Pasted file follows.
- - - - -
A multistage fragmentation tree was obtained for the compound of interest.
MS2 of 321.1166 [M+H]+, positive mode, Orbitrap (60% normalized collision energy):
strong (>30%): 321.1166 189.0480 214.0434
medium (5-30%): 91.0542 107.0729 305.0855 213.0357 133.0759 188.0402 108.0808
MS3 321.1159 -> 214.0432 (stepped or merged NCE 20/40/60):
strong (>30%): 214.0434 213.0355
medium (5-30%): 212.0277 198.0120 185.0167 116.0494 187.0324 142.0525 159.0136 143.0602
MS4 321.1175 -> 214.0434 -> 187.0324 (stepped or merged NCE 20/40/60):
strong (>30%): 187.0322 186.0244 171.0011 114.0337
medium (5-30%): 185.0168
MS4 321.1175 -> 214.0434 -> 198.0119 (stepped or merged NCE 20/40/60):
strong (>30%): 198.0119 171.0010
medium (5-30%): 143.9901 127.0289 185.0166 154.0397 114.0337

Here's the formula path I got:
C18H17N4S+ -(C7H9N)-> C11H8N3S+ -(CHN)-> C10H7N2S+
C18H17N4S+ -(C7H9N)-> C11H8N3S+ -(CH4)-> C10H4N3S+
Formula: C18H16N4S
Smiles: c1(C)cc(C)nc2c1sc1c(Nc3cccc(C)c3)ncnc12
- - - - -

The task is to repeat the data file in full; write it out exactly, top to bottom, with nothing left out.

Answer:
A multistage fragmentation tree was obtained for the compound of interest.
MS2 of 321.1166 [M+H]+, positive mode, Orbitrap (60% normalized collision energy):
strong (>30%): 321.1166 189.0480 214.0434
medium (5-30%): 91.0542 107.0729 305.0855 213.0357 133.0759 188.0402 108.0808
MS3 321.1159 -> 214.0432 (stepped or merged NCE 20/40/60):
strong (>30%): 214.0434 213.0355
medium (5-30%): 212.0277 198.0120 185.0167 116.0494 187.0324 142.0525 159.0136 143.0602
MS4 321.1175 -> 214.0434 -> 187.0324 (stepped or merged NCE 20/40/60):
strong (>30%): 187.0322 186.0244 171.0011 114.0337
medium (5-30%): 185.0168
MS4 321.1175 -> 214.0434 -> 198.0119 (stepped or merged NCE 20/40/60):
strong (>30%): 198.0119 171.0010
medium (5-30%): 143.9901 127.0289 185.0166 154.0397 114.0337

Here's the formula path I got:
C18H17N4S+ -(C7H9N)-> C11H8N3S+ -(CHN)-> C10H7N2S+
C18H17N4S+ -(C7H9N)-> C11H8N3S+ -(CH4)-> C10H4N3S+
Formula: C18H16N4S
Smiles: c1(C)cc(C)nc2c1sc1c(Nc3cccc(C)c3)ncnc12